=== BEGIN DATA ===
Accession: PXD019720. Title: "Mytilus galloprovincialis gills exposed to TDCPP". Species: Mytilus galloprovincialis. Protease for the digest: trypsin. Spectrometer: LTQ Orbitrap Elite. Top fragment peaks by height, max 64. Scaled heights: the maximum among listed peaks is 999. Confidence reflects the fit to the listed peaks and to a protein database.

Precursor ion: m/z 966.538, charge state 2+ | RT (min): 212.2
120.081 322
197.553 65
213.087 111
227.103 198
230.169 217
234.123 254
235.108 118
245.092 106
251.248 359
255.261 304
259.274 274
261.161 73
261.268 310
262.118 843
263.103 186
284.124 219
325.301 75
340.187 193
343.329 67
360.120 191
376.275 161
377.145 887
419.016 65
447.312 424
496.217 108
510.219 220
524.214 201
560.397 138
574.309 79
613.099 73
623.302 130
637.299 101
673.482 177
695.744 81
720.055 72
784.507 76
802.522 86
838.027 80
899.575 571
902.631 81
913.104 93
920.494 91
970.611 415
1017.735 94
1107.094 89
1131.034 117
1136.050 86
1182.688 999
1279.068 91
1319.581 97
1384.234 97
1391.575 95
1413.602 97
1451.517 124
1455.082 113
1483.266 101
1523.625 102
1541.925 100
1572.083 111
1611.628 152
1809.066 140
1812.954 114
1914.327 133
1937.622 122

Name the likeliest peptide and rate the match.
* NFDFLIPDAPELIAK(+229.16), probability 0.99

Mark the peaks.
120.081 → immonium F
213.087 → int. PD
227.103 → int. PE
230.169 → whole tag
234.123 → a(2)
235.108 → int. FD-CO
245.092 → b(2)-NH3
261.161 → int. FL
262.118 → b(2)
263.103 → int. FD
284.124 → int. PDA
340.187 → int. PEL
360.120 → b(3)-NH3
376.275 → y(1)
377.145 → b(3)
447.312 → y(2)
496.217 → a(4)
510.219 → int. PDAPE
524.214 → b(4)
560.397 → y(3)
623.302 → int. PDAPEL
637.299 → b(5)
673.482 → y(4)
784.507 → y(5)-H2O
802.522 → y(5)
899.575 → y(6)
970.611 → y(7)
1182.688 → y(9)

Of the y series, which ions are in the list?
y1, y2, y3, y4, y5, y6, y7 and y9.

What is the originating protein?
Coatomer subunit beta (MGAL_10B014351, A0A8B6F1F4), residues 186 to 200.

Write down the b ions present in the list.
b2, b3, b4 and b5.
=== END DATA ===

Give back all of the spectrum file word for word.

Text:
Accession: PXD019720. Title: "Mytilus galloprovincialis gills exposed to TDCPP". Species: Mytilus galloprovincialis. Protease for the digest: trypsin. Spectrometer: LTQ Orbitrap Elite. Top fragment peaks by height, max 64. Scaled heights: the maximum among listed peaks is 999. Confidence reflects the fit to the listed peaks and to a protein database.

Precursor ion: m/z 966.538, charge state 2+ | RT (min): 212.2
120.081 322
197.553 65
213.087 111
227.103 198
230.169 217
234.123 254
235.108 118
245.092 106
251.248 359
255.261 304
259.274 274
261.161 73
261.268 310
262.118 843
263.103 186
284.124 219
325.301 75
340.187 193
343.329 67
360.120 191
376.275 161
377.145 887
419.016 65
447.312 424
496.217 108
510.219 220
524.214 201
560.397 138
574.309 79
613.099 73
623.302 130
637.299 101
673.482 177
695.744 81
720.055 72
784.507 76
802.522 86
838.027 80
899.575 571
902.631 81
913.104 93
920.494 91
970.611 415
1017.735 94
1107.094 89
1131.034 117
1136.050 86
1182.688 999
1279.068 91
1319.581 97
1384.234 97
1391.575 95
1413.602 97
1451.517 124
1455.082 113
1483.266 101
1523.625 102
1541.925 100
1572.083 111
1611.628 152
1809.066 140
1812.954 114
1914.327 133
1937.622 122

Name the likeliest peptide and rate the match.
* NFDFLIPDAPELIAK(+229.16), probability 0.99

Mark the peaks.
120.081 → immonium F
213.087 → int. PD
227.103 → int. PE
230.169 → whole tag
234.123 → a(2)
235.108 → int. FD-CO
245.092 → b(2)-NH3
261.161 → int. FL
262.118 → b(2)
263.103 → int. FD
284.124 → int. PDA
340.187 → int. PEL
360.120 → b(3)-NH3
376.275 → y(1)
377.145 → b(3)
447.312 → y(2)
496.217 → a(4)
510.219 → int. PDAPE
524.214 → b(4)
560.397 → y(3)
623.302 → int. PDAPEL
637.299 → b(5)
673.482 → y(4)
784.507 → y(5)-H2O
802.522 → y(5)
899.575 → y(6)
970.611 → y(7)
1182.688 → y(9)

Of the y series, which ions are in the list?
y1, y2, y3, y4, y5, y6, y7 and y9.

What is the originating protein?
Coatomer subunit beta (MGAL_10B014351, A0A8B6F1F4), residues 186 to 200.

Write down the b ions present in the list.
b2, b3, b4 and b5.